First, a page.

Identification of new candidate genes for inborn errors of immunity in a cohort of undiagnosed patients.

Introduction: The latest release (2022) of the IUIS lists 485 different inborn error of immunity (IEI) diseases, with the addition of 55 genes, compared to the previous release. However, the diagnostic yield for IEI cohorts is on average 30%, and new IEI genes continue to be reported, this suggests that there is still ample room for the discovery of new IEI genes. In this context we decided to search for new candidate genes in a cohort of undiagnosed IEI patients.
Methods: Whole exome sequencing data was analysed in a group of 55 patients, fulfilling the criteria for an IEI, and with no molecular diagnosis after examining known IEI genes. Initially, variants were examined in 4412 candidate genes, selected according to GO annotations or position in protein-protein interaction networks. This was followed by the analysis of all variants in the coding exome. Variants were analysed considering all possible modes of inheritance, and genes were prioritized according to the similarities between their known phenotypic associations and the patient’s phenotypes.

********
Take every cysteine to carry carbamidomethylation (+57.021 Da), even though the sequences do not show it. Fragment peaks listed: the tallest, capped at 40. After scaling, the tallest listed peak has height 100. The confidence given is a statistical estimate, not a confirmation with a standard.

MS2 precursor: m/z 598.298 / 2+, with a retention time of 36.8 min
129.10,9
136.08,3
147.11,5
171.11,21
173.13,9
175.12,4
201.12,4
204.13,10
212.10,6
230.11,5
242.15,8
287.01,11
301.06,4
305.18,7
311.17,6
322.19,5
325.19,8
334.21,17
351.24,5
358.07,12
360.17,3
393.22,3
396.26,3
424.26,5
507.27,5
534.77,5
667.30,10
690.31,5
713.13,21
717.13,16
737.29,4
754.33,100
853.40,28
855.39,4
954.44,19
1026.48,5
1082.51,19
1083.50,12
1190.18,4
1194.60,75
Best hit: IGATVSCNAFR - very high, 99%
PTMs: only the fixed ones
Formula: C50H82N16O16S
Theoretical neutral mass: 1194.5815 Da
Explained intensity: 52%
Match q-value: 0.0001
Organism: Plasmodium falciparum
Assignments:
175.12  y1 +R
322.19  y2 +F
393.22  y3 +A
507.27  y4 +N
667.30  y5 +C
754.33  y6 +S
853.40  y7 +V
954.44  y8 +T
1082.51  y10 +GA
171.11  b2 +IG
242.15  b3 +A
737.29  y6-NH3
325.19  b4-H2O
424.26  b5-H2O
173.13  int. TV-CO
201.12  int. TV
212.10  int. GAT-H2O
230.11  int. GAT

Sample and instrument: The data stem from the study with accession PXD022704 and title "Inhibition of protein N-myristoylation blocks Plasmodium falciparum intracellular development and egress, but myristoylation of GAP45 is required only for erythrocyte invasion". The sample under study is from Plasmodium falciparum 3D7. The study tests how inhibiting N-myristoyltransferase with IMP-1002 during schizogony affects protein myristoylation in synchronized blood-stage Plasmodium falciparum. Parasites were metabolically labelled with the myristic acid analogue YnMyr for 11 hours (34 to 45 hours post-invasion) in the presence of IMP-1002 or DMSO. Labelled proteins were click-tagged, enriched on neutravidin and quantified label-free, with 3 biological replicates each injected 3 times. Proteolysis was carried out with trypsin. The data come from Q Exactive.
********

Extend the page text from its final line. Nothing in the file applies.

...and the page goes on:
Results: The relevance of the phenotypic association of variants in 270 candidate genes was established. Eleven of these genes were prioritized due to their functions. Upon filtering by frequency in public databases, and the predicted impact of the variants, five genes fulfilled our criteria to be considered candidates of interest due to their characteristics and functions. Conclusion: Results from other groups studying large cohorts of patients, managed to discover a very small number of new genes. This suggests that in addition to novel genes and a monogenic architecture, the combination of rare and common variants may be involved in causing some IEI. The molecular causes of these diseases is not yet fully understood.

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